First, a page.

Condition Orange: What to do now to secure your systems

On the Internet, national sovereignty knows no boundaries. Our storefronts, factories, government offices and military installations have rolled out the virtual welcome mat, inviting passers-by to come in and wander around their Web sites.

But many site operators have figured out that during times of international conflict, hackers come out of the woodwork and try to deface and/or sabotage prominent U.S. Web sites. Most often targeted are sites in the .gov and .mil domains and the best-known private-sector companies. However, many hackers scan virtually every site looking for easily exploited vulnerabilities.

Anyone needing historical examples needs to go back only to 2001 during the Hainan Island spy plane incident where a midair collision between a Chinese fighter jet and a U.S. intelligence-gathering aircraft forced the U.S. plane to make an emergency landing on Chinese soil (see story). The frequency of hacking attempts originating from China to U.S. Web sites skyrocketed during and after the incident.

As I write this, diplomacy between the U.S., the UN and Iraq is drawing to a close. If there was ever a time when we could expect hacking attacks to increase, this is it. Hacking attacks on Web sites associated with the U.S. and its allies are going to spike. You can take this opinion to the bank.

Prudence and caution

In my estimation, we're in for some rough weather. I'm not suggesting that you board up your virtual windows and leave town as though a Category 5 hurricane were approaching. Rather, there are steps you can take to reduce the risk of trouble should a hacker decide to spend time rattling your doorknobs and locks.

Peter H. Gergory

The tasks below are intentionally designed to be of minimum impact to most organizations. At this late hour, it probably doesn't make sense for most organizations to drop everything and circle the wagons. Most senior managers probably wouldn't support a mass mobilization anyway.

Set up SWAT teams

Assemble two small teams (in your organization, this might be only one or two people each), one to examine the corporate firewall, the other to inspect public-facing servers.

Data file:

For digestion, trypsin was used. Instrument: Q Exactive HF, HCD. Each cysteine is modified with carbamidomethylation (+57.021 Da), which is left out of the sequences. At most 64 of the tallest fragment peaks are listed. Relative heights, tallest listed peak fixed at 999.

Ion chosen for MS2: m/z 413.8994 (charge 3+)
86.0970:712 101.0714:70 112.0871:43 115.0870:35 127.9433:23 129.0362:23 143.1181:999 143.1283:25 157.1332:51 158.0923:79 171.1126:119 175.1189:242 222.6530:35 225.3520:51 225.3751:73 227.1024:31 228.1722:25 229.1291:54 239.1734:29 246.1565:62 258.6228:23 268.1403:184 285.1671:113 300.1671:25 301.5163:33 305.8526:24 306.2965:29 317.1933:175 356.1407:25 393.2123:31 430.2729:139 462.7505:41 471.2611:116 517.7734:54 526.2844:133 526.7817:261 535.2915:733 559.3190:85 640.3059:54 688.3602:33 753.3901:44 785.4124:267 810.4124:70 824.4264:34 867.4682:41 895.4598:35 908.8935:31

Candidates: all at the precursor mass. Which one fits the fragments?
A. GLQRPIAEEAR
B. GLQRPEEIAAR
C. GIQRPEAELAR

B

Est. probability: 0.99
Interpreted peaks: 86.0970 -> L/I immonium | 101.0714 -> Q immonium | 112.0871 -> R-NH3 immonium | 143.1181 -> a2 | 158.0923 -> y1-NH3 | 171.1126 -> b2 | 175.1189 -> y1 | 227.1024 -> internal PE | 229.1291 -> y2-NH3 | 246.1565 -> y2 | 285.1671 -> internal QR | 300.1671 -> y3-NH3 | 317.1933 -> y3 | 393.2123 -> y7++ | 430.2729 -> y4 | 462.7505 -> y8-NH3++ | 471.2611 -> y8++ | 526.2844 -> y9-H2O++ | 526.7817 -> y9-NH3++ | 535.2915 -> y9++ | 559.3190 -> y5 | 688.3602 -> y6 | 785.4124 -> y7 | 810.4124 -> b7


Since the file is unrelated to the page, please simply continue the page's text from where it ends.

The firewall team should carefully examine the rule sets that govern access from the outside world to select servers and networks. If you can, print out the rule set and examine it line by line. Logically divide access rules into two or three categories: rules that are absolutely essential to company operations and one or two levels of lesser importance. For instance, you may have rules associated with vendor access to systems that they need for support now and then. If you find rules that you know are obsolete or whose purpose is unknown, consider turning those off immediately.

Develop a plan where you can easily and quickly turn off the firewall rules in the categories of lesser importance. Then, should there be a marked increase in hacker activities, you will have already done your homework, and you can shut off all but the most essential services as a measured response to increasing threats.

The person or persons examining public-facing systems (that is, any system that can be accessed from the Internet) should ensure that all security patches are applied, that no default passwords exist and that only essential services are running. Some excellent server hardening information is available at and

Make as many host-hardening changes as you can, but in order to avoid disruption of essential applications and services, you'll need to make these changes in cooperation with others in your organization. Document every change you make so that you can later back out of any changes that cause trouble.

Be sure that your public-facing systems are being backed up. Locate all of the original installation media in the unlikely event that you need to recover any systems. If any of your systems are hacked, you will need to rebuild them by reinstalling original software, not from backups. In case your attacker planted weaknesses in the past, they could be restored from your backups; this would reintroduce their back doors and facilitate future attacks.

Strike while the iron is hot

Without resorting to FUD (fear, uncertainty and doubt), now may be a good time to raise awareness with your organization's senior management about the need to take prudent steps to secure your organization's information assets. Become familiar with security best practices and identify the low-hanging fruit (or, in some cases, the rotting fruit already on the ground) that would most benefit your organization. Be prepared to state your case in terms of how the business will benefit from your recommendations.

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Copyright © 2003 IDG Communications, Inc.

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